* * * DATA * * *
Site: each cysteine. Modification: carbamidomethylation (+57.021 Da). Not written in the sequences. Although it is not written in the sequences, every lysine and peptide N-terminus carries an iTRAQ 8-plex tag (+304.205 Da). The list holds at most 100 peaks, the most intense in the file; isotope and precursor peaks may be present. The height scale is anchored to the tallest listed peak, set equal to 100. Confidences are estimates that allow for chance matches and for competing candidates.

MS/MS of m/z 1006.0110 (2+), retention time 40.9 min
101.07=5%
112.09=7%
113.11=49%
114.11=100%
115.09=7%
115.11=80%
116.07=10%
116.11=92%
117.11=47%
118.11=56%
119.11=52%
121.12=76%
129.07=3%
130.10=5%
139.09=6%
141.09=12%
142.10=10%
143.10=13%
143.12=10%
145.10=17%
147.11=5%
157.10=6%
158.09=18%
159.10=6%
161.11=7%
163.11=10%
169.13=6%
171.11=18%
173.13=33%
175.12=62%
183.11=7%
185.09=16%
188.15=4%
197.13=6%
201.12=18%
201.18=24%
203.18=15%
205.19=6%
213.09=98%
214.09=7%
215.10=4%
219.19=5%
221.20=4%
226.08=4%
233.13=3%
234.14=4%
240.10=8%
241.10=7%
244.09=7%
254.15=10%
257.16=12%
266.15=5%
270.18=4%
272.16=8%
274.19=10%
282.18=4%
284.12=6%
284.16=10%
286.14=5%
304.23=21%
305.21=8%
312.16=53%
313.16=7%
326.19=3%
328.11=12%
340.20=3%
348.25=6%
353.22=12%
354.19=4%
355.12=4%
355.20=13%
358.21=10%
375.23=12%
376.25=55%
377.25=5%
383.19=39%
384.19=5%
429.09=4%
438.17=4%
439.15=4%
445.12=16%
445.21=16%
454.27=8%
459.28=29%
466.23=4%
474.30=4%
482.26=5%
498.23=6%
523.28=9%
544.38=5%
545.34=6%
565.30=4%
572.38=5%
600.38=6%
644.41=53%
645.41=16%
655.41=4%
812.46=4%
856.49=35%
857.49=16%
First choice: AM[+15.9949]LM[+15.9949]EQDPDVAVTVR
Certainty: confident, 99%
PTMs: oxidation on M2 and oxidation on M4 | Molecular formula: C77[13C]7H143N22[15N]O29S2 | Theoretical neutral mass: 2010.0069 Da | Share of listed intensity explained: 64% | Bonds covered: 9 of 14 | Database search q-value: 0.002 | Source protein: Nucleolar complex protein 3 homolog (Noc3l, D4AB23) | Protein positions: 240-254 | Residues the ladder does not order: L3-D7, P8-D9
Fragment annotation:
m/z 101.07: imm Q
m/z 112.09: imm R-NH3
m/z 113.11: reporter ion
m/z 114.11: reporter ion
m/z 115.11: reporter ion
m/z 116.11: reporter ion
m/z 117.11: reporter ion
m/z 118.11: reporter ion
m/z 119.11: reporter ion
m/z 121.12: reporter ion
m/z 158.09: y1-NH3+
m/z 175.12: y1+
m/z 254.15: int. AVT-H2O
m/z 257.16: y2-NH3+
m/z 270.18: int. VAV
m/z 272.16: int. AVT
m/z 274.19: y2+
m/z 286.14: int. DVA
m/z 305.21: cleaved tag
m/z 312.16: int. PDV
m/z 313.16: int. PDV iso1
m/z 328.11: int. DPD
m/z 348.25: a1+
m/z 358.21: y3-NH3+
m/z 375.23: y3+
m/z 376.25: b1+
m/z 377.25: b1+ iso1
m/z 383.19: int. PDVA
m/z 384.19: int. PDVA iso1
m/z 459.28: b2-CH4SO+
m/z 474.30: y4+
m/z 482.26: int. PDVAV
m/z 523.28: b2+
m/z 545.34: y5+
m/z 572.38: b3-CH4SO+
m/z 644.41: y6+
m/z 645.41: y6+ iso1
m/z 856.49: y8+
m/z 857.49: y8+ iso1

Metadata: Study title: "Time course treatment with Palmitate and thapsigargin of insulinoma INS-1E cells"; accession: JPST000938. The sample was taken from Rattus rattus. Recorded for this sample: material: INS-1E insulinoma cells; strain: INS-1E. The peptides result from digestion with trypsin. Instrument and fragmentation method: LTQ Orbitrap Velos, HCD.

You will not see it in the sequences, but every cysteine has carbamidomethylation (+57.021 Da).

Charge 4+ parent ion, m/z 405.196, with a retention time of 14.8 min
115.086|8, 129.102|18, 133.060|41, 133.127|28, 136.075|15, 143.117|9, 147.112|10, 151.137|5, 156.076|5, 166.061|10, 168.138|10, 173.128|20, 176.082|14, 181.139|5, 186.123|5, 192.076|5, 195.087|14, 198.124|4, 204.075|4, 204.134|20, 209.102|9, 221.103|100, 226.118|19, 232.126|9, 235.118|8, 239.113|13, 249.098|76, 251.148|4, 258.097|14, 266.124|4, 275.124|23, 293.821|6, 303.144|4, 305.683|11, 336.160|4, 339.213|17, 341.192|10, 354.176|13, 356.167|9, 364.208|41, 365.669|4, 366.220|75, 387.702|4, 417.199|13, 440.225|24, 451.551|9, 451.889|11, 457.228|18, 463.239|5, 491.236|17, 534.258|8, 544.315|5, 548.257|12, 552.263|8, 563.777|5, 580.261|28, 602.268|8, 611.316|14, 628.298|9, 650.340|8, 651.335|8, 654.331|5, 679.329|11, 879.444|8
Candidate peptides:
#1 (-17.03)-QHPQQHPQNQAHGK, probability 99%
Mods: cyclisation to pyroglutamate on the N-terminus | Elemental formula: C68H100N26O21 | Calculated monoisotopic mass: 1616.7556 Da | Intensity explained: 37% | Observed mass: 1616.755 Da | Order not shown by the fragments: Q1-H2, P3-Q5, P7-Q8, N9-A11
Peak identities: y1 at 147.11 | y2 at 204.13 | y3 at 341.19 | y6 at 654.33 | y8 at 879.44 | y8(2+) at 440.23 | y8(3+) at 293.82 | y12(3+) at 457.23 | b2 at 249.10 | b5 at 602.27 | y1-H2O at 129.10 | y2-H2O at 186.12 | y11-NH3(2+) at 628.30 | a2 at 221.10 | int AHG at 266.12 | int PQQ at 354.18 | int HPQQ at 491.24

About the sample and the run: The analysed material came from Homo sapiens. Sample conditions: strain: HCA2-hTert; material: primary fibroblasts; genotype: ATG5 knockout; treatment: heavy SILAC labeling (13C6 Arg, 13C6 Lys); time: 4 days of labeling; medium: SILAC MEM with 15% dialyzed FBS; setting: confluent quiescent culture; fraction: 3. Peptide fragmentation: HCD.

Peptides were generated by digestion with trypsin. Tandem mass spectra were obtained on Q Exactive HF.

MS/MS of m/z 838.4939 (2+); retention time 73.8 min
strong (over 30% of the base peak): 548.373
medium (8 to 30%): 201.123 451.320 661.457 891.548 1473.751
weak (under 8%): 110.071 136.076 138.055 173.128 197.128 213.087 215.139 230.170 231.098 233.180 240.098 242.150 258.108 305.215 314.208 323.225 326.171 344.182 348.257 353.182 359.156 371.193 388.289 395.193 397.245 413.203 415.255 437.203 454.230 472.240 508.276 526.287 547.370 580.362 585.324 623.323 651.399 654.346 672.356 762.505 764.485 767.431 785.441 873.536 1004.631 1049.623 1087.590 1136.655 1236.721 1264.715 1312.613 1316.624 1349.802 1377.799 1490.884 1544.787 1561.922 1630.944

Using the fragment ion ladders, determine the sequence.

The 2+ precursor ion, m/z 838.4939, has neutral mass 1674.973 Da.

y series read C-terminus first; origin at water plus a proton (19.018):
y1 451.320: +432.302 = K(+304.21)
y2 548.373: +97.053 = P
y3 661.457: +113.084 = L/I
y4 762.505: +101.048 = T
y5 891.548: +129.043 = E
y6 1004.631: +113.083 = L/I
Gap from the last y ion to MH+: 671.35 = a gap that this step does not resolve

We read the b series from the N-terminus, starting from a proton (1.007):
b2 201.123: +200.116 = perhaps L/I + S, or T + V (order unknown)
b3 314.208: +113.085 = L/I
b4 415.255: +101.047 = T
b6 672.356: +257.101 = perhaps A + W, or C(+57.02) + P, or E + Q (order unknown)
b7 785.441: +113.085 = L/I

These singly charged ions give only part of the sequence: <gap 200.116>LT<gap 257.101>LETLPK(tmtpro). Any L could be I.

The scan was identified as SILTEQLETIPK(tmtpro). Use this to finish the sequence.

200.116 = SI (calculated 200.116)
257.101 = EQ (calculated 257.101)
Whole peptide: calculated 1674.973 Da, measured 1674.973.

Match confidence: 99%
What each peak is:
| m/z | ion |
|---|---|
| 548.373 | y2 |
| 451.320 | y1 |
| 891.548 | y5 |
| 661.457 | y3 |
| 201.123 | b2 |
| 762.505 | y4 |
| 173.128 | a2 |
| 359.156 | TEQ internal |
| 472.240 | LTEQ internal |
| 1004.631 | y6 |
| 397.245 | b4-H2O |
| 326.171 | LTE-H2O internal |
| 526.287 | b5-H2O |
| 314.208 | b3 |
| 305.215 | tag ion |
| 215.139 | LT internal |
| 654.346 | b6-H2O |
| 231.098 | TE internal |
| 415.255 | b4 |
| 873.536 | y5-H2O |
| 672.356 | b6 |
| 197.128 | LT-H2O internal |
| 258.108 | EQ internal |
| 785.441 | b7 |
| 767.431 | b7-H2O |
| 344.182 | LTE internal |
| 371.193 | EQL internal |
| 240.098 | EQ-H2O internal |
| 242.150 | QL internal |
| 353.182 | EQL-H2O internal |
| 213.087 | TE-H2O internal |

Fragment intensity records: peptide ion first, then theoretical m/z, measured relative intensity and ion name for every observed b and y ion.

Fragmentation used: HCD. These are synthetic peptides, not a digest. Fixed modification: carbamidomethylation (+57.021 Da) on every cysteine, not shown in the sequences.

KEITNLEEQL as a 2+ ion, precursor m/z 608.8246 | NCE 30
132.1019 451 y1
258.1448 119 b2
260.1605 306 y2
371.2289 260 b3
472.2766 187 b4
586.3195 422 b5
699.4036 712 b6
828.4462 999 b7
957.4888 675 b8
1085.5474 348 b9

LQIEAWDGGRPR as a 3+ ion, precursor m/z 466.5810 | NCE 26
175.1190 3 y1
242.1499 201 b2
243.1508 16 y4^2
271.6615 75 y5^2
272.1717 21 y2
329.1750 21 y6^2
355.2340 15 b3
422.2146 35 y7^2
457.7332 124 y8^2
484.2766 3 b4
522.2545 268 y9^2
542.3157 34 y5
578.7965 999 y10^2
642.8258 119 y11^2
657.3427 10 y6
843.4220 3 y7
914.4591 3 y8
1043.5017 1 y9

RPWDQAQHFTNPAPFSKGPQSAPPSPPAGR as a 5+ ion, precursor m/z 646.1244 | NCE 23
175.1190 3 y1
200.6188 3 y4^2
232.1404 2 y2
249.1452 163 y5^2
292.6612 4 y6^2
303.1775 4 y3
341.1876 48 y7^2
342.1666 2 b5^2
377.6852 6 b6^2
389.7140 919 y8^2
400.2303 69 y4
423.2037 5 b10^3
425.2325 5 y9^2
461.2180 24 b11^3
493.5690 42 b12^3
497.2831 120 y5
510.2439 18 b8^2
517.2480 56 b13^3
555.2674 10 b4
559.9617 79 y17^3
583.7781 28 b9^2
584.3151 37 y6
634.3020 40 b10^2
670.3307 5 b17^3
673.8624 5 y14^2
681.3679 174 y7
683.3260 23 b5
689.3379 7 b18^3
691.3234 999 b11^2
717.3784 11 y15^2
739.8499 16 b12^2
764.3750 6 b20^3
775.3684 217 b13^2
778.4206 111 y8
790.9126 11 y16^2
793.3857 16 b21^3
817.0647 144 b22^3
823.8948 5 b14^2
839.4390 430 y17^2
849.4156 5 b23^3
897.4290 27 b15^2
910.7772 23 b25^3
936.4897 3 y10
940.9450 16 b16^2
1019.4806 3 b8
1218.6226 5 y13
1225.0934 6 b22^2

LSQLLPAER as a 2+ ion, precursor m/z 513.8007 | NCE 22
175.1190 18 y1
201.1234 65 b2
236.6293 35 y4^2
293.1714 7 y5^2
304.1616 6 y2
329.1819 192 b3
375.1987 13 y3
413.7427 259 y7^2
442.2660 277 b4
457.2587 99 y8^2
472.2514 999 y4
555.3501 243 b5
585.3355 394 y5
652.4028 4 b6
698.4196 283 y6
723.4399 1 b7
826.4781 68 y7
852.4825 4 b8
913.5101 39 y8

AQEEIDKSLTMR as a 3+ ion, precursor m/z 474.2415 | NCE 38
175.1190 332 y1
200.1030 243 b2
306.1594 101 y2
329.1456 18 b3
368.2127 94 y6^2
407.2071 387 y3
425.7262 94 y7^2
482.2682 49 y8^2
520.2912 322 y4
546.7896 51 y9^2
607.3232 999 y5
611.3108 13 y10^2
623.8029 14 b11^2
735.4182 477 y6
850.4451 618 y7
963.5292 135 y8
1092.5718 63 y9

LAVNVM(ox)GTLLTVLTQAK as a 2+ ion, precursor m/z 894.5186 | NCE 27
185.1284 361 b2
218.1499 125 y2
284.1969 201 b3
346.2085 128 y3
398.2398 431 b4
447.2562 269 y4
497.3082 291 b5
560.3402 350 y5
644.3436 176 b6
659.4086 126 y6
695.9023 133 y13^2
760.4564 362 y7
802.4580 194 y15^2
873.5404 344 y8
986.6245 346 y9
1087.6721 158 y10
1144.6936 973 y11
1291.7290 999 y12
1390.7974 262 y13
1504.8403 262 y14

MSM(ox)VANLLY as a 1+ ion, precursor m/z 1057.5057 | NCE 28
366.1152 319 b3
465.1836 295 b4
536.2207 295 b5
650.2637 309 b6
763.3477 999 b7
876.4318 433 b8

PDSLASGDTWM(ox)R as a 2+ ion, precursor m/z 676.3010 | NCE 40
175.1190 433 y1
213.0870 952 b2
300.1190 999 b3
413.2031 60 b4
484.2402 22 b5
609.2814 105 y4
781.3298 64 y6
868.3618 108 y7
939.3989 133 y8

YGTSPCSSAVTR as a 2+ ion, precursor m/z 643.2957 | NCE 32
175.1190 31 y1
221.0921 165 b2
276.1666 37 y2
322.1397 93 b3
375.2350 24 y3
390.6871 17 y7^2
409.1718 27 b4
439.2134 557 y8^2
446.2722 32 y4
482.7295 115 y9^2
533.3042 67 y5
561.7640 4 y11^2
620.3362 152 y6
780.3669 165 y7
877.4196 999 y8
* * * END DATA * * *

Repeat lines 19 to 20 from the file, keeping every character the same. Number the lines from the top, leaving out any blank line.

142.10=10%
143.10=13%